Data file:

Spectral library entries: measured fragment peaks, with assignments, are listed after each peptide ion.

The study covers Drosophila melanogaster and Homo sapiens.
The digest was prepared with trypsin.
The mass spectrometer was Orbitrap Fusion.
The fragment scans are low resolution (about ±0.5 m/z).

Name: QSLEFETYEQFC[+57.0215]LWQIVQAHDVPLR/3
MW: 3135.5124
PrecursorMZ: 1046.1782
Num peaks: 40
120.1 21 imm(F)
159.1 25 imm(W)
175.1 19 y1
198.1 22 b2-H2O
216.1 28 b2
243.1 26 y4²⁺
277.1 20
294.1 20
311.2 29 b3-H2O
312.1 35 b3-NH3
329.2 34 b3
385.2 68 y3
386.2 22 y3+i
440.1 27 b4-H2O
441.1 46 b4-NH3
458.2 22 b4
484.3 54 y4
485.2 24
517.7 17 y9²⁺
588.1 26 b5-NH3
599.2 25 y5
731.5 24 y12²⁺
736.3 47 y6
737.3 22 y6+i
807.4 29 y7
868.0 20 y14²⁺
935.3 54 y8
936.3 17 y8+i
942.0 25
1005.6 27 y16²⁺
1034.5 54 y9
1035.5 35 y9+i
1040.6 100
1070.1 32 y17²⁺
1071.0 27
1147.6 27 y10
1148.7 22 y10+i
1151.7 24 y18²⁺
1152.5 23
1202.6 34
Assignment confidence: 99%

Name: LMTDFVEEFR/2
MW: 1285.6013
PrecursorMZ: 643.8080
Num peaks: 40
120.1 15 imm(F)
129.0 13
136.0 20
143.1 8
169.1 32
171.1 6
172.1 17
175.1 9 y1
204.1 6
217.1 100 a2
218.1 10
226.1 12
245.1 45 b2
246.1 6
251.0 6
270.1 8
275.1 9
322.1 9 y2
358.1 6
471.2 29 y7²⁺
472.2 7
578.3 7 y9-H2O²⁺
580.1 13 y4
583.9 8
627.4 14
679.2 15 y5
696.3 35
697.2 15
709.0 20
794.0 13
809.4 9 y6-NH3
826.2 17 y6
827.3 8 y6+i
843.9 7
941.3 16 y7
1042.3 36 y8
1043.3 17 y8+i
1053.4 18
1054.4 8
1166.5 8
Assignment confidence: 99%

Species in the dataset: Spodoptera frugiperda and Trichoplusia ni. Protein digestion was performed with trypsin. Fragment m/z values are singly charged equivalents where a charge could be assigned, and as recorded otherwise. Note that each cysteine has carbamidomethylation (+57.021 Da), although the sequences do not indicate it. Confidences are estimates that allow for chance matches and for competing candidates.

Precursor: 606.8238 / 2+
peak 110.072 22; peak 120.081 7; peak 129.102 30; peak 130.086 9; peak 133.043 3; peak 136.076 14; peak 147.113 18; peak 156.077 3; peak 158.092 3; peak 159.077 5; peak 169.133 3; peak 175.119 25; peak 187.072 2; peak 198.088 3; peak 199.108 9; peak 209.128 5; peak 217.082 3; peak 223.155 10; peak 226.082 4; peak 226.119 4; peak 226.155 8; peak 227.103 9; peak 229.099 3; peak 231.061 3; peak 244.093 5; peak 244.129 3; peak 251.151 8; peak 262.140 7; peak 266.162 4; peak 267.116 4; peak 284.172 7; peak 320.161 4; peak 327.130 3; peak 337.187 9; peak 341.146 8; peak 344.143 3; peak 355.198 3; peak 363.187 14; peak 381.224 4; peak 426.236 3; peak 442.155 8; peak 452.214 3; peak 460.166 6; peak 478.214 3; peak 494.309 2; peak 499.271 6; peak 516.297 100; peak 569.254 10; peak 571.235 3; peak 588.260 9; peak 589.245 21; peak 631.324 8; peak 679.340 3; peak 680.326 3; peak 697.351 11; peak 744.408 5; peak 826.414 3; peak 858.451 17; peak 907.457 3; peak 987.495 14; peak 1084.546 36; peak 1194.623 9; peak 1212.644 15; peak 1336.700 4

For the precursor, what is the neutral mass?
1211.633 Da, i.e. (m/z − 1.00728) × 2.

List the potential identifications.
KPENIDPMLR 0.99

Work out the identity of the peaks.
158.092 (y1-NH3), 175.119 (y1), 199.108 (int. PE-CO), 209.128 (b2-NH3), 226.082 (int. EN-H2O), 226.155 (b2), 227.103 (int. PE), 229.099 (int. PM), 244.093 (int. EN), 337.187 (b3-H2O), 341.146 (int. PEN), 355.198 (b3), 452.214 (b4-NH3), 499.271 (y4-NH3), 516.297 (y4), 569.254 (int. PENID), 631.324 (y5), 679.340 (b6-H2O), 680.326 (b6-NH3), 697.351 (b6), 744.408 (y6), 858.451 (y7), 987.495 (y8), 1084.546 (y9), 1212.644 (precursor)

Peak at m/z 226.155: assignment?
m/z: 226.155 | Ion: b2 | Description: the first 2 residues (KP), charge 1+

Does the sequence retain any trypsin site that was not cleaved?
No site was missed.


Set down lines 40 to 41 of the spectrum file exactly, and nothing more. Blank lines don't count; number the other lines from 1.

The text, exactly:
1034.5 54 y9
1035.5 35 y9+i